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article imageReport: Apple to bring iOS apps to the Mac desktop in 2018

By James Walker     Dec 21, 2017 in Technology
Apple will make it possible to run iOS apps on macOS devices next year, according to a new report. After deliberately keeping iOS and macOS separate throughout their history, the company looks set to follow its platform rivals in merging the two together.
iOS apps on macOS devices
Apple's two primary operating systems are currently distinct entities. They target different families of devices and have their own apps that can't directly be run on each other. There's the Mac App Store for Macs and the App Store for iOS. Apps in one store aren't necessarily available in the other. If they are, the developer's had to make a unique version for each store.
A new report from Bloomberg claims this will change as soon as next year. Under a secret project known as "Marzipan," Apple's begun to lay the groundwork for greater interoperability between macOS and iOS. The project's an extensive endeavour that will take years to complete. Core functionality is expected to rollout during 2018 though.
Apple has historically kept macOS and iOS apart from each other, choosing to develop them as entirely separate platforms. In recent years, this message has begun to change.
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The company has focused on developing features that make it easier to work across iOS and macOS. Previously iOS-exclusive features, such as Siri and Apple Pay, have been launched on macOS. Apple's also doubled down on presenting the iPad as the future of computing, a statement which could hint at a closer connection to future Mac devices.
Apple's now said to be bringing iOS apps across to the desktop for several key reasons. One of them is the state of the current Mac App Store, a far less successful initiative than the iOS App Store. Mac App Store apps are often infrequently updated or less fully-featured than their mobile counterparts, something users have long complained about.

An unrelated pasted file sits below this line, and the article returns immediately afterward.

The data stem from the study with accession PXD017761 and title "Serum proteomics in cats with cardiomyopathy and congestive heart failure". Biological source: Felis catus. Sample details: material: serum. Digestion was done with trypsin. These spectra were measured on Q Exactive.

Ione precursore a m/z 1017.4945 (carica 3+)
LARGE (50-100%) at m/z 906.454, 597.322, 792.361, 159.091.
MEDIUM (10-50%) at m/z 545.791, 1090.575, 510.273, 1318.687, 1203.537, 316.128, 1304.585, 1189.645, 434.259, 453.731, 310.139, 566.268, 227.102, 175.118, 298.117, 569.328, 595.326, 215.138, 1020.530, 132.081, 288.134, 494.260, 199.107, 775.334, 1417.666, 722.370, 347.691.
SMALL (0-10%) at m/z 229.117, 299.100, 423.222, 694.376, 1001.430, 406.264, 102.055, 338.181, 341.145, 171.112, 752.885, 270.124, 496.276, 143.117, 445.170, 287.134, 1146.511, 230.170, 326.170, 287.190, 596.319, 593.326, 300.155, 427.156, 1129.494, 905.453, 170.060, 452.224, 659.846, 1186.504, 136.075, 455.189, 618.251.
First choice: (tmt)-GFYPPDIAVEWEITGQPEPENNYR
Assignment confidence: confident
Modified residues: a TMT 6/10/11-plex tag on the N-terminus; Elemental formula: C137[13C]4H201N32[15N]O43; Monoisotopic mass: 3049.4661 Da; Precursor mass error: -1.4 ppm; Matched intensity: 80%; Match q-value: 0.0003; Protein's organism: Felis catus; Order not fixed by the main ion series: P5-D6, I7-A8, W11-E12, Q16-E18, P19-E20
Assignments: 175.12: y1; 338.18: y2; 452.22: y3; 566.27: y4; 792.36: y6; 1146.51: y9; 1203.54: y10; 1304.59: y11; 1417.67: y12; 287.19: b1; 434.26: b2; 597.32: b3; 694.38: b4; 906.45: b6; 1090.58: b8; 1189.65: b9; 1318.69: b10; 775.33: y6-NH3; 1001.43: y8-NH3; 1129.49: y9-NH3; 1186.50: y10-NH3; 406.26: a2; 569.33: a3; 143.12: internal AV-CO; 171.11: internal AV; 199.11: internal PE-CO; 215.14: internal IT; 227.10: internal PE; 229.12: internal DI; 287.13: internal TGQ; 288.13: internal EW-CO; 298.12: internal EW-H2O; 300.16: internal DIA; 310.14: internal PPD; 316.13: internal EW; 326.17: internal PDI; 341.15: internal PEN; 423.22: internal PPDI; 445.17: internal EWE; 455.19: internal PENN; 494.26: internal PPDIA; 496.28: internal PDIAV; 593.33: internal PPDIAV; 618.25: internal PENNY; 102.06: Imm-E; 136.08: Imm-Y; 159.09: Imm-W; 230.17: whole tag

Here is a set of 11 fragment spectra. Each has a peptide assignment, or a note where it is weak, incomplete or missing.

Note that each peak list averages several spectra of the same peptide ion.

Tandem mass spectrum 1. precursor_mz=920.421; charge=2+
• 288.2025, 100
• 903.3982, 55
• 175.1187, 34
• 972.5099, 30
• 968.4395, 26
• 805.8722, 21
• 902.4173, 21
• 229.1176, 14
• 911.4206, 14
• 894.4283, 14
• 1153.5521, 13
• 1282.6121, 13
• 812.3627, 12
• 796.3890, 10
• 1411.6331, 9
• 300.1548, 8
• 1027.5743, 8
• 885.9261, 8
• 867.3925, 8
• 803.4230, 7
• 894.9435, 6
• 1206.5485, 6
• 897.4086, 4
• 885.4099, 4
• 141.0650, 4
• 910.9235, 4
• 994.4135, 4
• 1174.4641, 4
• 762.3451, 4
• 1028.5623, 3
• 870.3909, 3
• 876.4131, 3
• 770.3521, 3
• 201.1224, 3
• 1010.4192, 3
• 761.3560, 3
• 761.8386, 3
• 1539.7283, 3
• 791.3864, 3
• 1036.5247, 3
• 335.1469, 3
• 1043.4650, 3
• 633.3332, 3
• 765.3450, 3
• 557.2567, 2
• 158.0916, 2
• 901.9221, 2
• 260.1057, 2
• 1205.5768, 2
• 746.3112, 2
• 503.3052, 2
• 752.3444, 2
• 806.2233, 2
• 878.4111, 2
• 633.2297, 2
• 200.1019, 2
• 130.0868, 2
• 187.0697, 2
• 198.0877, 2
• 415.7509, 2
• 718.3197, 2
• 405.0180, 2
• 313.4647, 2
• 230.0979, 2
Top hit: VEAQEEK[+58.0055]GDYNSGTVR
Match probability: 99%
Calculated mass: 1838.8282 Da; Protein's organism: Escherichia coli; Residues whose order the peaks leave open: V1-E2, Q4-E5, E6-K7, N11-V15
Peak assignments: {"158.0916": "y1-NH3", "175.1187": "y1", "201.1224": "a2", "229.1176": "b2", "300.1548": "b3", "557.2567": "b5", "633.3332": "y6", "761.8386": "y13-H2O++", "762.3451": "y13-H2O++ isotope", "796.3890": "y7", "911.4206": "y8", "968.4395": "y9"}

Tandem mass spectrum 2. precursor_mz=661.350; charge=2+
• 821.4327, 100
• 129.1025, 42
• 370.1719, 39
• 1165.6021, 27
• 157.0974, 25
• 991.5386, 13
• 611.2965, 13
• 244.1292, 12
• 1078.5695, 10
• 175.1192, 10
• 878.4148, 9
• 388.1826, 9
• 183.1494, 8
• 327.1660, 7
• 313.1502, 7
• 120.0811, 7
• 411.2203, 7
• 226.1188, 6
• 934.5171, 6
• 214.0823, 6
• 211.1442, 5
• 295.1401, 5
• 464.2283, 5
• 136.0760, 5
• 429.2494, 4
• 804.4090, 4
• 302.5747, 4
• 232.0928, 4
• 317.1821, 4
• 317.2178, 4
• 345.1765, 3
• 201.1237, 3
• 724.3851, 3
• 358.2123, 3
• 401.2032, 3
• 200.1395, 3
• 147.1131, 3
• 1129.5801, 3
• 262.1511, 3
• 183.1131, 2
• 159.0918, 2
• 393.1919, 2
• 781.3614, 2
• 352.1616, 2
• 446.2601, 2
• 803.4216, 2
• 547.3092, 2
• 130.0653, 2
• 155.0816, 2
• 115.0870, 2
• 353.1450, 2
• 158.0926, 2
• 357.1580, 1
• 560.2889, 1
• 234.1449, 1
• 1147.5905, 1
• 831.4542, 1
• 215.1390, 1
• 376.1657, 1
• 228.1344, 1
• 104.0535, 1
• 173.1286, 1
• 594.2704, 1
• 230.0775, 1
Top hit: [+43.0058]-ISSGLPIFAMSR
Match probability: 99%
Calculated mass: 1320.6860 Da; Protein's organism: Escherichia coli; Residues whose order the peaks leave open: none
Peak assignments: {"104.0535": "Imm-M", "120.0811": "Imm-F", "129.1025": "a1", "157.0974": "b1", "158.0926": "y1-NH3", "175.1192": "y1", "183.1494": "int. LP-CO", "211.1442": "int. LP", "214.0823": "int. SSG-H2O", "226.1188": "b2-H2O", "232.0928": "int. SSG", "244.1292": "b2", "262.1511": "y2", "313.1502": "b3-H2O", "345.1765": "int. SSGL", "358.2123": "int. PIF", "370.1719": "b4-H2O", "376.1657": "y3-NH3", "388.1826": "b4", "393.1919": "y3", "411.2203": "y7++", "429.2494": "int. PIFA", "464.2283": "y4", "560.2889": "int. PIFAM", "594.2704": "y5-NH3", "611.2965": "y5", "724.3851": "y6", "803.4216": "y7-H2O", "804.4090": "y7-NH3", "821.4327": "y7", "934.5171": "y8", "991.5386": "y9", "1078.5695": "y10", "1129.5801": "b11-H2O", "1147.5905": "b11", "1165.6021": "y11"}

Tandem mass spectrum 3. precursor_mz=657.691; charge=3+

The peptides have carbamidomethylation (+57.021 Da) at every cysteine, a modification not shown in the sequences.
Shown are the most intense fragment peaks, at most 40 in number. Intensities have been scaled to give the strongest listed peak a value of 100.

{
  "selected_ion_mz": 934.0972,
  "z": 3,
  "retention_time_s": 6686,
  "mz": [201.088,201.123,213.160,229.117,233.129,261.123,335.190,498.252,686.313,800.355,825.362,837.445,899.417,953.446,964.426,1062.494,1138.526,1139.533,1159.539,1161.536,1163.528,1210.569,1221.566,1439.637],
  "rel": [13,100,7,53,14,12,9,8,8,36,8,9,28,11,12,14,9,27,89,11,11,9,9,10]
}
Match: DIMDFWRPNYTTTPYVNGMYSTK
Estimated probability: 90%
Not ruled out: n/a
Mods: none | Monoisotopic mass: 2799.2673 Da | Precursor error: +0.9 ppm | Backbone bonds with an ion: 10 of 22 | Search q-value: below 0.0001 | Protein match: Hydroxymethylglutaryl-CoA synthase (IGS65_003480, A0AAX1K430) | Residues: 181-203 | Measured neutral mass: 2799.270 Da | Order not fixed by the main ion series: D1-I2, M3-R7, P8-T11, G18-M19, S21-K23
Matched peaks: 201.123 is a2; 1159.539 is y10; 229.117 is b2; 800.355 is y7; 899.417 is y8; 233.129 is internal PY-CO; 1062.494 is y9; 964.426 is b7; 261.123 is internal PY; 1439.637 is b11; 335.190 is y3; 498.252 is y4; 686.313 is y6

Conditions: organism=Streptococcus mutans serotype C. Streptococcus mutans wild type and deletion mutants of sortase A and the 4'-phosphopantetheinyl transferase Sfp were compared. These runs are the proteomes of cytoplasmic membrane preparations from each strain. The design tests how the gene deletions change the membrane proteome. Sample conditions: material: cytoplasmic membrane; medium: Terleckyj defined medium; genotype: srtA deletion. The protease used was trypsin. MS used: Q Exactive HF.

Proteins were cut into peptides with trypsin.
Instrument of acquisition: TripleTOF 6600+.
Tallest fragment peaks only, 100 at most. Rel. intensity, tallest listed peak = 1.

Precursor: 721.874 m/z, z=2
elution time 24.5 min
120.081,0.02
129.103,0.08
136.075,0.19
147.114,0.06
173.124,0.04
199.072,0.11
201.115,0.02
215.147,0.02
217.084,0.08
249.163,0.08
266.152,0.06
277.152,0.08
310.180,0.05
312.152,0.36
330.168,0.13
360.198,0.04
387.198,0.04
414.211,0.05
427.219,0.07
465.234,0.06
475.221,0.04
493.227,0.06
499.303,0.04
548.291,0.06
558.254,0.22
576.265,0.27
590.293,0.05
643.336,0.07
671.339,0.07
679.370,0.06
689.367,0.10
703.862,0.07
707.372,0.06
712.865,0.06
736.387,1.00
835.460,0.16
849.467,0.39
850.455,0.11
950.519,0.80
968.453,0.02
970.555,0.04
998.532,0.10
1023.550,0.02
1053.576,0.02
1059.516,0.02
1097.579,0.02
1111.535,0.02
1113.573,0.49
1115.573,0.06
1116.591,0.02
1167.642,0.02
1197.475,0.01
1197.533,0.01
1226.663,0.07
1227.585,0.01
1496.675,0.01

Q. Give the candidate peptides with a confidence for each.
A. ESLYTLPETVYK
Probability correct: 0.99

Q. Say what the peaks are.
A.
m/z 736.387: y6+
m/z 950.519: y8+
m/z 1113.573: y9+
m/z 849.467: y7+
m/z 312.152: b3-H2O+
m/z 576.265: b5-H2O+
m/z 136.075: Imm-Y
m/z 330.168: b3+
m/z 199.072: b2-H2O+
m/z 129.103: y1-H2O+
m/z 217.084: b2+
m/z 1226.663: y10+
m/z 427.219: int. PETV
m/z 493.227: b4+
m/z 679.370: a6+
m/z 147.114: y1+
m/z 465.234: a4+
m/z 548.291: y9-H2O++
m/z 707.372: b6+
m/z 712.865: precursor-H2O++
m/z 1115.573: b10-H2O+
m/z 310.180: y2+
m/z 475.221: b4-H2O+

New approach to computing
Unifying the stores will allow Mac users to run iOS apps on their desktop while simultaneously encouraging developer adoption. Developers will be able to write their app once and target devices ranging from the iPhone to Apple's new iMac Pro. The ensuing shift in Apple's software strategy would be the most significant in the company's history since it unveiled iOS and became a two-ecosystem company.
In recent years, both of Apple's main rivals have moved to centralise their platforms. With Windows 10, Microsoft launched its Universal Windows Apps model which allows apps to be written once and run on PCs and phones. Likewise, Google's completed its own effort, bringing Android apps to Chromebooks. It had faced similar issues with its Chrome Web Store to those Apple's now encountering with the Mac App Store.
The decision to pursue Marzipan represents a major change in Apple's approach to the future of devices. After holding out on converged computing models for years, the company now seems to be following the competition with a complete rethinking of how its app stores will operate.
The plans are said to be far from final and many technical details may change. A first implementation of iOS apps on macOS could be shown at Apple's Worldwide Developers Conference in the summer.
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